ASTANA – The government of Kazakhstan has introduced a new border security law for the first time in 20 years. It came into force on January 16.The new law is designed to combat a wide range of threats to national security and the daily wellbeing of the people of Kazakhstan that have emerged in recent years. These include drug trafficking, illegal migration, international terrorism, religious extremism and separatism.
It was the first time the law had been amended and updated since the old one came into force on Jan. 13, 1993.
The new law takes into account the great changes in international relations, the country’s new foreign policy and the dramatically different economic conditions that have developed over the past two decades. It has provisions to deal with the increase in transnational trade and migration and the conditions governing state border controls since Kazakhstan created the new Customs Union with Russia and Belarus. It also has updated aspects that deal with the legal status of Kazakhstan’s sovereignty over the areas it controls in the Caspian Sea.
The new law was drafted by the Border Service of the National Security Committee working in cooperation with the Ministry of Defence, the Ministry of Transport and Communications, the Ministry of Agriculture, the Ministry of Foreign Affairs, the Ministry of Justice, the Ministry of Finance and other relevant government agencies.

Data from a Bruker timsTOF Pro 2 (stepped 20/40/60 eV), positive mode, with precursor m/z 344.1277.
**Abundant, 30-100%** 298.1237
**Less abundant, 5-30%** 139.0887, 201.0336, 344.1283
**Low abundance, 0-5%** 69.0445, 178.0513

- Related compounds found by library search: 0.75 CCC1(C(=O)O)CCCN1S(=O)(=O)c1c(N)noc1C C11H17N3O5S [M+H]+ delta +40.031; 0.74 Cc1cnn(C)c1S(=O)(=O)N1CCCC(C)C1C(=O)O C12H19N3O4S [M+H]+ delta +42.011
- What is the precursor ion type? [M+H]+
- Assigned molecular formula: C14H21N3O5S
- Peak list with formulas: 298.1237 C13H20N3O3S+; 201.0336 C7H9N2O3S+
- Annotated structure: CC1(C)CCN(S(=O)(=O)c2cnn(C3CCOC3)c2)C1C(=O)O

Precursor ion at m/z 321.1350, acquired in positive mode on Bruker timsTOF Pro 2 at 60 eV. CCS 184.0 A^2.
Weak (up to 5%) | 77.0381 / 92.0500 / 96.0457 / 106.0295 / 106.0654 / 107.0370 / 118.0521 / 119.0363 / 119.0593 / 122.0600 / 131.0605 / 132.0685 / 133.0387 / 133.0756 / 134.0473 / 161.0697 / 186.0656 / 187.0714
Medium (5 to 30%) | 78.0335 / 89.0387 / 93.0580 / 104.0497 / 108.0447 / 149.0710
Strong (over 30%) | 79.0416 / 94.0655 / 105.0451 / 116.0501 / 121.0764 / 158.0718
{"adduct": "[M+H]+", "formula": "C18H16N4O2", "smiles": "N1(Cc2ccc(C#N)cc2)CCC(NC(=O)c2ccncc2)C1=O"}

The new law was drafted after extensive consultations with the President’s Office and the Mazhilis of the Parliament of Kazakhstan.
The new law defines the areas of responsibility of state bodies participating in the protection and control of state borders. It decides the state body which will be responsible for protecting maritime borders on the Caspian Sea, and for retaining sovereignty over the seabed and its underground resources. The 1993 law had no such provisions.
The new law also consolidates responsibility for the protection of frontiers under the new State Border Commission. The commission will include representatives of all interested state bodies. They will be instructed to draft new proposals and recommendations on state border issues.
The 2013 law requires all authorities involved in enforcing border security to apply administrative norms and all national criminal legislation in the exercise of their duties.
To reduce administrative barriers and protect the constitutional rights of citizens, entry passes into Kazakhstan will be required only for foreigners and stateless persons. Citizens of Kazakhstan will be able to enter the country with only their IDs.
The new law encourages ordinary citizens to voluntarily participate with the law enforcement agencies in fighting drug trafficking, illegal migration and other transnational crimes.
The new legislation is designed to make entering Kazakhstan a far easier experience for tourists, businessmen and other lawful travellers. However, this does not mean that the border will become transparent. All its security aspects will be preserved and enforced against violators.
The new legislation is also designed to increase security in communities in border regions. It contains a combination of balanced measures to ensure safety and freedom in these areas.
The law is also designed to encourage local communities to create their own voluntary groups to participate in patrolling and securing the country’s land borders.
The growth of these voluntary groups is envisaged as a gradual, evolutionary process.